Other online game developers want to promote a deeper and more dynamic virtual economy, such as the team behind EVE Online. EVE, if you’re not familiar, is a very complicated online space-faring game, replete with drop-down menus and statistics. Players construct corporations and empires spanning galaxies, in a massive game-world where almost the entire experience is built by players on top of existing economic infrastructure. While there is a pre-defined set of things a player can do, the variety of their interactions forms a stunningly complex system. Their biggest war ever cost over $250,000 in virtual destruction.
The EVE Online developers still issue ongoing updates as players discover exploits that throw the economy out of whack, and maintain certain restrictions. While all items can be freely traded, EVE still has to maintain that its virtual currency has no real value. Technically, you cannot buy ISK with dollars, but you can buy game time cards, which can be traded in-game for ISK. You cannot, however, redeem cards for cash, and while real-money trading is far more extensive than in games like WoW, it is technically prohibited.
At the far end of the spectrum are virtual worlds like Second Life, an online life simulator developed by Linden Labs. Linden Labs tolerates the exchange of Linden Dollars and real-world currency, but they still control the supply of Linden Dollars. One can openly make a living and earn traditional currency with a successful in-game enterprise; however, Linden Dollars are still a virtual currency because Linden Dollars are practically never redeemed directly for real goods or services. Some players may have made a fortune from it in real estate, but it’s still a game.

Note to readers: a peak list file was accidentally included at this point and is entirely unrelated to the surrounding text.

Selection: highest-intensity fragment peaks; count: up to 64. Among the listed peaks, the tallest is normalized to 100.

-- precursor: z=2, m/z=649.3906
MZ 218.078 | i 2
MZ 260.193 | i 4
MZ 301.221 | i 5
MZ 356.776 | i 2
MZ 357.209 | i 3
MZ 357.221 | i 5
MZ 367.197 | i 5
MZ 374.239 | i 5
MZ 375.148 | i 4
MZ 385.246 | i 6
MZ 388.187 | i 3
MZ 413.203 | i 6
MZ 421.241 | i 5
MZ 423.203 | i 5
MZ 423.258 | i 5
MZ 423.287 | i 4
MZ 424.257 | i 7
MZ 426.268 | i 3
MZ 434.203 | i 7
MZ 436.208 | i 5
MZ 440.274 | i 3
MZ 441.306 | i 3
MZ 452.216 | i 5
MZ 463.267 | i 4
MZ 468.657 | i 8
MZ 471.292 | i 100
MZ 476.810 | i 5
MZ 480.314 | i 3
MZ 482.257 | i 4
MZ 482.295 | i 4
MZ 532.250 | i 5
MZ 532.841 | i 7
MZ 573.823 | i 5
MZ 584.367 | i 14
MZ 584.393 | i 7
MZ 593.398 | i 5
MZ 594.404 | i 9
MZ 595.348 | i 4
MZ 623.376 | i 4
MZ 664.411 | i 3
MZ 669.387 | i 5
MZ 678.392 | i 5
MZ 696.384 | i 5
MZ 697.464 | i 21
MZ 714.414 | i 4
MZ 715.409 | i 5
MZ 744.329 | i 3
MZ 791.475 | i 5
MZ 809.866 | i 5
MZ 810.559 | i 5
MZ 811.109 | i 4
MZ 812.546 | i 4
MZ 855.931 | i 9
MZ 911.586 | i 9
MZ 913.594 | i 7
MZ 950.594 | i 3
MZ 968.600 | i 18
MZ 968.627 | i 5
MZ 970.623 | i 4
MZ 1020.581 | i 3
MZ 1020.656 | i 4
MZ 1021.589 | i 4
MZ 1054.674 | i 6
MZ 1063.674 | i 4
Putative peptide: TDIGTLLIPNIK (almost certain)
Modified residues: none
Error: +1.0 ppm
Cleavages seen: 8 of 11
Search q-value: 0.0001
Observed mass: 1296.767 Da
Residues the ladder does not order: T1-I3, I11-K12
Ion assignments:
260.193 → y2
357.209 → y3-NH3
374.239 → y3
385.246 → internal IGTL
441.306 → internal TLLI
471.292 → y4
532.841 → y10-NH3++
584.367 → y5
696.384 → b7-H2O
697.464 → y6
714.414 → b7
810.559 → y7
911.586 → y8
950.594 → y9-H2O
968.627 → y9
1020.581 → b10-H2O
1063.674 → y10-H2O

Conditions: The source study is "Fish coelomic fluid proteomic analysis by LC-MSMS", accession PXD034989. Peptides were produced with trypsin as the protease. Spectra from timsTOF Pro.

Other digital currencies, meanwhile, are redeemed for physical goods and services all the time. You can order products via PayPal, for example. Bitcoin used to be thought of as “Internet money,” but you can now spend it in person at physical businesses. This makes them similar to traditional money in that respect, and makes them more “real.” Cryptocurrencies are designed to be capable of replacing cash, and there’s nothing virtual about that.
The other obvious factor differentiating cryptocurrencies like Bitcoin from other digital currencies is that they’re generally decentralized. No central power (such as a group of video game developers) has arbitrary control over the money supply. World of Warcraft, EVE Online, and Second Life all have servers, which the developers can manipulate at will (or shut off entirely), but Bitcoin runs on a network of participating computers that agree to the same standard.
Unlike such centralized currencies, bitcoins are mined at a mathematically-controlled rate, and their supply subject only to free market demand. This distinguishes them from traditional currencies like the dollar, as well, which follow the decision-making of central banks. The cryptography inherent in cryptocurrency also makes it more anonymous than any real or virtual currencies, which are tracked by banks and developers, respectively.
There are still some unanswered questions. Where does the virtual world end, and reality begin? Is owning an image in a game so different from owning an image on a website? The amount of time people spend in online games will continue to climb as the technology advances, to the point that many will covet virtual property more than physical. This could lead to virtual currencies becoming real digital currencies, or traditional and digital currencies entering the virtual space.
The lines are getting blurry in the world of currency. As banks go online and plastic becomes ubiquitous, physical cash is becoming antiquated. Electronic money has already taken over, but digital currency is taking things a step further: for the first time in history, people are thinking in terms of numbers, not coins and bills. Once everyone realizes that the majority of the “cash” in the world exists in banks’ computers, with no hard money backing it at all, they won’t see the effective difference.
Illustration by Indiana Joel.